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Article: The oldest dairoidid crab (Decapoda, Brachyura, Parthenopoidea) from the Eocene of Spain

Papers in Palaeontology - Volume 9 - Cover
Publication: Papers in Palaeontology
Volume: 9
Part: 3
Publication Date: 2023
Article number: e1494
Author(s): Fernando A. Ferratges, Javier Luque, José Luis Domínguez, Àlex Ossó, Marcos Aurell and Samuel Zamora
DOI: 10.1002/spp2.1494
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How to Cite

FERRATGES, F.A., LUQUE, J., DOMINGUEZ, J.L., OSSO, A., AURELL, M., ZAMORA, S. 2023. The oldest dairoidid crab (Decapoda, Brachyura, Parthenopoidea) from the Eocene of Spain. Papers in Palaeontology, 9, 3, e1494. DOI:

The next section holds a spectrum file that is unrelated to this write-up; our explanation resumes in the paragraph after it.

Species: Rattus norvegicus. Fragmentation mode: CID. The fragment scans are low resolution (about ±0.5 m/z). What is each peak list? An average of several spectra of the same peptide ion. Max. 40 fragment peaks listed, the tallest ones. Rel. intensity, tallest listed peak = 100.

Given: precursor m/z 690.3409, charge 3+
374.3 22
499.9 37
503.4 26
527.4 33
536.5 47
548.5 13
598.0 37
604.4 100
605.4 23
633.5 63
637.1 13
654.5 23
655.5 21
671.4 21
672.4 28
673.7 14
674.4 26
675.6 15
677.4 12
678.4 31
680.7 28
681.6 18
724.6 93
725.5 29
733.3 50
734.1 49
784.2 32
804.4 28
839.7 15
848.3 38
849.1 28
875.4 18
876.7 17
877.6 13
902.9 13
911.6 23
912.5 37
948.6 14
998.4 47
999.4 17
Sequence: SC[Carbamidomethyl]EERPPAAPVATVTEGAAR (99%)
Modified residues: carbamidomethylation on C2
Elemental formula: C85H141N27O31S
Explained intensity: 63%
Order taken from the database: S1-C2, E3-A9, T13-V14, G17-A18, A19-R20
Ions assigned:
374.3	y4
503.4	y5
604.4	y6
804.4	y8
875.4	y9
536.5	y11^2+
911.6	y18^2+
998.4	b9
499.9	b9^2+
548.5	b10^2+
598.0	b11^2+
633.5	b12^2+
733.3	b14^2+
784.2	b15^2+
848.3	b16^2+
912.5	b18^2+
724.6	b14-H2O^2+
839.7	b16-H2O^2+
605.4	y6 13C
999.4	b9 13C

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Abstract Eubrachyurans, or ‘higher’ true crabs, are the most speciose group of decapod crustaceans and have a rich fossil record extending into the Early Cretaceous. However, most extant families are first found in the fossil record in the Palaeogene, and particularly in the Eocene. Unfortunately, fossils of many early eubrachyuran groups are often fragmentary, and only a few studies have combined extinct and extant taxa in a phylogenetic context using different optimality criteria. Here, we report the dairoidid crab Phrynolambrus sagittalis sp. nov., an enigmatic eubrachyuran from the upper Eocene of Huesca (northern Spain), whose completeness and exquisite preservation permit examination of its anatomy in a phylogenetic context. Dairoidids have previously been considered among the oldest stone crabs (Eriphioidea) or elbow crabs (Parthenopoidea), two disparate and distantly related groups of true crabs living today. Mechanical preparation and computed tomography of the fossil material revealed several diagnostic features that allow a detailed comparison with families across the crab tree of life, and test hypotheses about its phylogenetic affinities. Phrynolambrus sagittalis is the first record of the genus in the Iberian Peninsula, and represents one of the oldest crown parthenopoidean crabs worldwide, expanding our knowledge of the biogeographical distribution of elbow crabs during the Palaeogene, as well as their early origins, anatomical diversity and systematic affinities. Understanding the disparity of Eocene eubrachyurans is pivotal to disentangling the systematic relationships among crown families, and interpreting the spatio-temporal patterns leading to the evolution of modern faunas.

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